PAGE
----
Just to hit home the womanizing, Phil calls a Sabrina on his car phone on the drive out of Punxsutawney. That call gets cut off by the weather.
Phil meets Nancy earlier--in fact, sitting at the bar the night of Day One, he is "unsuccessfully hustling an attractive local girl (NANCY)" (p. 24). This is interrupted by a BRIDE (who will turn out to be named Doris, because Doris the waitress doesn't exist yet) rushing into the bar, "crying and shouting." Debbie's cold feet visualized.
Potential R-rating alert: Phil says to Ned, "Did I say 'fuck off,' Ned? I can't talk to you right now" (p. 31).
Phil's news report on Day 2 is actually pretty good considering he should be freaking out--his slow freak out and departure on Day 2 in the movie is still (I'm pretty sure) my daughter's favorite part of the movie; Phil starts his report like the previous day, then starts walking to where he knows the groundhog is going to run. There's a bit that might have been cute but probably an impossible scene to film, practically speaking--remember, in his one scene interacting with the actual groundhog, Bill Murray was bitten twice:
The groundhog sticks his head out, looks left, looks right, steps out of the hole, and runs away from the press pool, directly over to Phil, who casually bends down and picks the groundhog up in his arms.PHIL
(to the groundhog)
Hi, Phil. I'm Phil. So what's the story? Six more weeks of winter or what?
Rita and Larry watch in amazement as Phil pretends to have a conversation with the groundhog. The spectators laugh appreciatively.
Buster Greene, the Groundhog club official, walks over to Phil and takes the groundhog from him. (p. 35)
I've had a little confusion over the scene in which Phil trashes his room. I thought it had been scripted but not filmed because the pencil breaking concept was a) simpler and b) cheaper. But, apparently it was filmed. But then, there was this bit from Stephen Tobolowsky in the Seattle Times, 2 February 2013:
[Phil] shaves his head into a mohawk, takes spray paint and paints graffiti all over the inside of his room, then he takes a chain saw and starts sawing the room in half." It was an expensive scene, and Ramis, after consideration, quickly cut it. He replaced it with a much quieter, simpler moment: [Connors], going to bed terrified, breaks a pencil in half and puts it on his radio. When he said, the audience gasped at that moment, "We expect a crazy Bill Murray movie... and [Ramis] replaced it with visual poetry.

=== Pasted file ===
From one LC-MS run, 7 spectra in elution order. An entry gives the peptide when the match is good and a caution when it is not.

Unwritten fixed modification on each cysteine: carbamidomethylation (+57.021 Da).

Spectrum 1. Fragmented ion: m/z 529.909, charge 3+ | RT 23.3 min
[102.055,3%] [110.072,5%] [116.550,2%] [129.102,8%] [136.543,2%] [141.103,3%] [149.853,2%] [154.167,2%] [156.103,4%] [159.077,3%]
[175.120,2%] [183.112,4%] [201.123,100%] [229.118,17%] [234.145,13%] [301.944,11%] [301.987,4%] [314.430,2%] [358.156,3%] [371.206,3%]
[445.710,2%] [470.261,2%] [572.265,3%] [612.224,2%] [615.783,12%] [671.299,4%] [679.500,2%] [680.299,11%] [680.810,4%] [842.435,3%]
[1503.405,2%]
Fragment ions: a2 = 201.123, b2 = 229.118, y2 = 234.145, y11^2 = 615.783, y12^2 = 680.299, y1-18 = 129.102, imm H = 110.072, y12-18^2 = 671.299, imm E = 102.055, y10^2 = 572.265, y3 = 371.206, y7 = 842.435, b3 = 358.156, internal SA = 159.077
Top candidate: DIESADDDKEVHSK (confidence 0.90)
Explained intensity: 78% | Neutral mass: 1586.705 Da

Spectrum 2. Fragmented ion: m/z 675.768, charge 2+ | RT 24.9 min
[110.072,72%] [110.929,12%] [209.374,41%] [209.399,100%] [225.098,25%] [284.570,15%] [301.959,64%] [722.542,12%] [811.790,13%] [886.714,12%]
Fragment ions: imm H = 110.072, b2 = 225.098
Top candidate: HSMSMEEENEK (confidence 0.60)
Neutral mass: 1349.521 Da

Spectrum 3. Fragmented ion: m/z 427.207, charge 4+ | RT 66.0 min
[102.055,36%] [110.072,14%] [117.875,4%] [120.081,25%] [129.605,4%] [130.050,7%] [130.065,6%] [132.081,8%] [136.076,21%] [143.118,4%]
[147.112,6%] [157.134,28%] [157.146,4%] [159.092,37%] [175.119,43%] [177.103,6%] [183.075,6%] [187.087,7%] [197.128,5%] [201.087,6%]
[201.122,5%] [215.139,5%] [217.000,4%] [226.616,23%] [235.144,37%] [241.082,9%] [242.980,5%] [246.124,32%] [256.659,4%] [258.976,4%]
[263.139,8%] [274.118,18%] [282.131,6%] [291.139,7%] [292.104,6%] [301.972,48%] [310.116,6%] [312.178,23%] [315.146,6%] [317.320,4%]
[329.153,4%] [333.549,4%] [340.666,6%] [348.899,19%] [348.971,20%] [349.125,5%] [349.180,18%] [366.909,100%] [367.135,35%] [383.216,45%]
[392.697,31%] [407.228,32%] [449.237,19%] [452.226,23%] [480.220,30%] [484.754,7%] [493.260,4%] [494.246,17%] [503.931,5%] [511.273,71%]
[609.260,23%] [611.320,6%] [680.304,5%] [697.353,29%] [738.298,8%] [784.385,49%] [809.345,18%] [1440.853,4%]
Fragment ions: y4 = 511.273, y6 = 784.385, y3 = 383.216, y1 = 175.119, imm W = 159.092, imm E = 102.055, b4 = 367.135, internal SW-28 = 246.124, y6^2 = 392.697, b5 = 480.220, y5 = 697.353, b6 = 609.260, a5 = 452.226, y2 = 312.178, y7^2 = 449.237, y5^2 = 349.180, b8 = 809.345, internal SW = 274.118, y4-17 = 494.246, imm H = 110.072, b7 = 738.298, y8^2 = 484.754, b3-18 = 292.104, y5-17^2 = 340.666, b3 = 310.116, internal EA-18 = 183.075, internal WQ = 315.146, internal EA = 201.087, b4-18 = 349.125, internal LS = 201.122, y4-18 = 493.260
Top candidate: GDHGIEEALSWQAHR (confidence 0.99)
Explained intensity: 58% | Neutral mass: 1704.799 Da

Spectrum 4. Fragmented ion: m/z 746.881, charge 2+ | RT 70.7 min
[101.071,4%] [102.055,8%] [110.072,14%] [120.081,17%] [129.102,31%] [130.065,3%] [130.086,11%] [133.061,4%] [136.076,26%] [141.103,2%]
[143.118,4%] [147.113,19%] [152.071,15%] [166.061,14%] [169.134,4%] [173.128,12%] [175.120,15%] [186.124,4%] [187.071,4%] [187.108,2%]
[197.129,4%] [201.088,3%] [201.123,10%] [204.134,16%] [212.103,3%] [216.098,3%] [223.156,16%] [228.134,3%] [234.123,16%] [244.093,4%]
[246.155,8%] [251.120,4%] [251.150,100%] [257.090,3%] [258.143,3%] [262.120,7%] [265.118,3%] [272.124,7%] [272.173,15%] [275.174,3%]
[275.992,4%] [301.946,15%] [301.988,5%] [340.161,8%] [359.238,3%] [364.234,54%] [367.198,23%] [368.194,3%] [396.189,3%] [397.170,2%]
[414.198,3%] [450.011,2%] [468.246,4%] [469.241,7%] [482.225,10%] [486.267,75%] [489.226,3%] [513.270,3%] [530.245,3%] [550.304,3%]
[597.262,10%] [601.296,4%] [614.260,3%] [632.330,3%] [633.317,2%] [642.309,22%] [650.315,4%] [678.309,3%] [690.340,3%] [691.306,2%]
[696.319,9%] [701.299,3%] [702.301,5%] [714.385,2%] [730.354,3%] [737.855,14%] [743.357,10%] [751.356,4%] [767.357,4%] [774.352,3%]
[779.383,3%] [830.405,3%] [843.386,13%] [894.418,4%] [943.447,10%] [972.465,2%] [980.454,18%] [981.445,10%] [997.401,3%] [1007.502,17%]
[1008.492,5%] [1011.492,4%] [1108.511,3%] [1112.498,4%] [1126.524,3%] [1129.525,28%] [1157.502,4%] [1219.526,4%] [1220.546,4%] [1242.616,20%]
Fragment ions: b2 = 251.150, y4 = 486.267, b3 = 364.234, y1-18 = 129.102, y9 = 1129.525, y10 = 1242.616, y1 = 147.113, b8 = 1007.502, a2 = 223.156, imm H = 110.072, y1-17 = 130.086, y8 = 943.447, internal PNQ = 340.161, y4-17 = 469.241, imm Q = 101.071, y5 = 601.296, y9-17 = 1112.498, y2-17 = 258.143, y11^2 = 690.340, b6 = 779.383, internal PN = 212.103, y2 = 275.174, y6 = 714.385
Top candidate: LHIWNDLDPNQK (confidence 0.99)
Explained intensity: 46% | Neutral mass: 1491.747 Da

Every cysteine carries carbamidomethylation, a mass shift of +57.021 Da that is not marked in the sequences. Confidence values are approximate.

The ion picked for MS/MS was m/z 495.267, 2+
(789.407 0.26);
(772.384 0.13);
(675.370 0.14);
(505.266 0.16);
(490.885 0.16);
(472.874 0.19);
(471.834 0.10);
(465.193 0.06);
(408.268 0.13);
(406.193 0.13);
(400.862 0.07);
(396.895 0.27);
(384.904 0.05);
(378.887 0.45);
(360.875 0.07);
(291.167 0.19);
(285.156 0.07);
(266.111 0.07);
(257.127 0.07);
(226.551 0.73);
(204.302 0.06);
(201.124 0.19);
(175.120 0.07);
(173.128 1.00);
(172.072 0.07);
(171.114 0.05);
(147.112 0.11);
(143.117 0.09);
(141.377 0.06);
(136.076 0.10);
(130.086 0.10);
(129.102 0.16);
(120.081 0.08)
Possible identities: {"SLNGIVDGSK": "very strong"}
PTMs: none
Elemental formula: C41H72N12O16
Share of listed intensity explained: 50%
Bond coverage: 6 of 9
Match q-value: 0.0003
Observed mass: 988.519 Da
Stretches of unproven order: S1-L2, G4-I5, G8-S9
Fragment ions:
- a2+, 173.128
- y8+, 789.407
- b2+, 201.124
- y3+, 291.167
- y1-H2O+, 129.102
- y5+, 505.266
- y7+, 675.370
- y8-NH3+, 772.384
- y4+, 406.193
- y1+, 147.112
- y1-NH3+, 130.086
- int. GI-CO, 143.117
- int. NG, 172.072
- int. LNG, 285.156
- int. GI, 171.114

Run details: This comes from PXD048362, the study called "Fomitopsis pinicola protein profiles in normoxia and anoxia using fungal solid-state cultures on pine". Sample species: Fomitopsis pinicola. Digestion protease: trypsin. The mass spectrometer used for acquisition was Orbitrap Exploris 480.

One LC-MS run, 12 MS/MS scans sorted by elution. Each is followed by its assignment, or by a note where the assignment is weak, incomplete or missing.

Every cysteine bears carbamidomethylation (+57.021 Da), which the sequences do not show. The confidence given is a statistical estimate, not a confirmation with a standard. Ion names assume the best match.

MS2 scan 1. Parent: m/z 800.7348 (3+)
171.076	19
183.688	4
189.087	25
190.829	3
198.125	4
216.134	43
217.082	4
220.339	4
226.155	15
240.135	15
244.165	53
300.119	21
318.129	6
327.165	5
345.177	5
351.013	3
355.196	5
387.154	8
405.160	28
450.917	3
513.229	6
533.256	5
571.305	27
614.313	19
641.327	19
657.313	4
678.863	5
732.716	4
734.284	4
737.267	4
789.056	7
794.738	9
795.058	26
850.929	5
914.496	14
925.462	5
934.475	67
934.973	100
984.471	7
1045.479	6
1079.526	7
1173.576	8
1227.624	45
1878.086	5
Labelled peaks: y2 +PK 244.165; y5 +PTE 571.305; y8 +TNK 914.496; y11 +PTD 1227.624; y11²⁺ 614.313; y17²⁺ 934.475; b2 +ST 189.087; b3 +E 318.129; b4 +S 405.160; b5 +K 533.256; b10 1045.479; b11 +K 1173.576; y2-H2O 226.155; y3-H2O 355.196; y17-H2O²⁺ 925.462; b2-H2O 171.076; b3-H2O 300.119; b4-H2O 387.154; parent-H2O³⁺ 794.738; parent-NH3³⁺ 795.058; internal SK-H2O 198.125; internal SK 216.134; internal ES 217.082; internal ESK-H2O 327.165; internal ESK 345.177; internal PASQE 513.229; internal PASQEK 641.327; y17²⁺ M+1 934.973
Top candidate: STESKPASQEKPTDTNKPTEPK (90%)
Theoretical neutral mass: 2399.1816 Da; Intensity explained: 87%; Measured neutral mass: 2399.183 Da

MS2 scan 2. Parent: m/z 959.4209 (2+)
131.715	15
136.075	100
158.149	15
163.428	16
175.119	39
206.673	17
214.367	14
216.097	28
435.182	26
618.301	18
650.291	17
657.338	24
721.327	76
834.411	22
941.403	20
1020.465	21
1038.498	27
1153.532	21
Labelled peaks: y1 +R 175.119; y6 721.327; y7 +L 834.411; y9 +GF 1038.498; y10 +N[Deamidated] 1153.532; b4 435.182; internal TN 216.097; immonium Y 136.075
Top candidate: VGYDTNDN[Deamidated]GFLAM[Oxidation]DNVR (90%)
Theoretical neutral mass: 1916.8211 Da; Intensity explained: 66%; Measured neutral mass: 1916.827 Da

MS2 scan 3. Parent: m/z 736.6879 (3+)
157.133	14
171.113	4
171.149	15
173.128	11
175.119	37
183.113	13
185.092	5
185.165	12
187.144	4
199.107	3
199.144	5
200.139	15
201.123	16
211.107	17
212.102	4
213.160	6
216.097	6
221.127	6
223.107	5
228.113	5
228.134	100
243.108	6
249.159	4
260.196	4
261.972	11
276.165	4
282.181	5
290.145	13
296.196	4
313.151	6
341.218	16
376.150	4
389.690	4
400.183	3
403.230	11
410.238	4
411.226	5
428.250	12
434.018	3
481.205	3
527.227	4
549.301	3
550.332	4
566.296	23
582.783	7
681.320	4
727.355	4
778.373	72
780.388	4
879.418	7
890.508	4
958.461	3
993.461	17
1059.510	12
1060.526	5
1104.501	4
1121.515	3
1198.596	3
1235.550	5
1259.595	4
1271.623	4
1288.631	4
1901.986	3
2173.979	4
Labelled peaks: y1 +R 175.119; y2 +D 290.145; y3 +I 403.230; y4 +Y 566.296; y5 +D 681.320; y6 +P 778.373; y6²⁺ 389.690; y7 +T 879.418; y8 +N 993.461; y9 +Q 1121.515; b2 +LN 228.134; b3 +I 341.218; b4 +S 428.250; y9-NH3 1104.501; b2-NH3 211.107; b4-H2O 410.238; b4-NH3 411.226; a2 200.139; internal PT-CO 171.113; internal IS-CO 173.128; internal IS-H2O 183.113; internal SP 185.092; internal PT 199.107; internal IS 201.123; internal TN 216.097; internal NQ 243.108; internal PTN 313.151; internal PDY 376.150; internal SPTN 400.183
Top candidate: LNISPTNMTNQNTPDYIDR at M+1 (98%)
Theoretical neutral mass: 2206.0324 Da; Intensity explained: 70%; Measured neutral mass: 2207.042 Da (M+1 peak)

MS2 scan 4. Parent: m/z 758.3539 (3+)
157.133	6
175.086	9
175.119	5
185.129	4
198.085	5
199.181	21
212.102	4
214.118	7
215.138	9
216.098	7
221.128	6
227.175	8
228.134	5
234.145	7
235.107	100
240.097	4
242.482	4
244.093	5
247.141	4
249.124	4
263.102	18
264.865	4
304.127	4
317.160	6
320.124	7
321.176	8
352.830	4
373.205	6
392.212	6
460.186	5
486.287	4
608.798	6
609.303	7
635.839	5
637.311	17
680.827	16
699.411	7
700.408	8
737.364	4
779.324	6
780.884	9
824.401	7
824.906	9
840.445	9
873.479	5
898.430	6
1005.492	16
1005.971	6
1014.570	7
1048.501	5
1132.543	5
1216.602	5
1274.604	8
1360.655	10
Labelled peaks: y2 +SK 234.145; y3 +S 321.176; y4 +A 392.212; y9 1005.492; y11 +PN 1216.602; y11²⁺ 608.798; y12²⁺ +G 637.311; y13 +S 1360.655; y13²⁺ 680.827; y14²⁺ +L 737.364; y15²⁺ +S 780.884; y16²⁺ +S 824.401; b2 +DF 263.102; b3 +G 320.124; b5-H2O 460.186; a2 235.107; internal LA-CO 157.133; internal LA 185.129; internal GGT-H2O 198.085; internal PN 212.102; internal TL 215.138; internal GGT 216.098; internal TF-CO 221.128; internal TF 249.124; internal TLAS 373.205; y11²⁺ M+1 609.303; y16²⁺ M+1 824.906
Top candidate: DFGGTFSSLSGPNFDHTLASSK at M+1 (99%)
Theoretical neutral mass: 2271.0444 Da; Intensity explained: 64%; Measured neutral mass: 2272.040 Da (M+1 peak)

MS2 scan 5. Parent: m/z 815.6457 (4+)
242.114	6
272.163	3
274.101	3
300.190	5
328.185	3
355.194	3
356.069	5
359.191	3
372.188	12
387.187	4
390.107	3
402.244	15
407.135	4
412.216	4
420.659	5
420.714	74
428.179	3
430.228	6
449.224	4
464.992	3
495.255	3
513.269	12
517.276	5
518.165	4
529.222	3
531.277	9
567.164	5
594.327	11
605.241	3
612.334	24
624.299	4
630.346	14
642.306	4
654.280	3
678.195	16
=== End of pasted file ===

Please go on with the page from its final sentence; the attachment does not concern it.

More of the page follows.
Tobolowsky elaborates in Slate, 25 February 2014:
If you know anything about filmmaking, you know how difficult and expensive that scene was to shoot. It took three days. Everything that was destroyed had to be rebuilt. Paint had to be cleaned off the walls. The set had to be restored for different camera shots. Bill's mohawk toupee cost thousands to make. Not to mention it was near the beginning of shooting, when everything a director does is scrutinized by the studios. Harold shot the scene, looked at it, and threw it away.
He replaced it with simplicity itself. Bill is about to go to sleep. He breaks a pencil and puts the two pieces on his nightstand. Cut to: Sonny and Cher on the radio. Bill wakes up. The pencil is whole.
When I saw this in a theater filled with real people, the audience gasped. Harold understood the power of poetry and had the courage to tell the story his way.
Turns out, all of that isn't quite the reality of the situation either. This draft includes both the pencil-breaking scene and the room-trashing scene. One did not replace the other as such. One just worked better.
I will end today's entry with something from one of Phil's Groundhog Day reports--these evolve nicely through this draft:
...So according to Mr. Groundhog I guess we can expect six more weeks of winter. It's not very scientific, but it sure is fun. (p. 38)
Today's reason to repeat a day forever: to just figure out how to travel back in time to 1992 to be there for these drafts and the filming so I can know for sure how it all went down.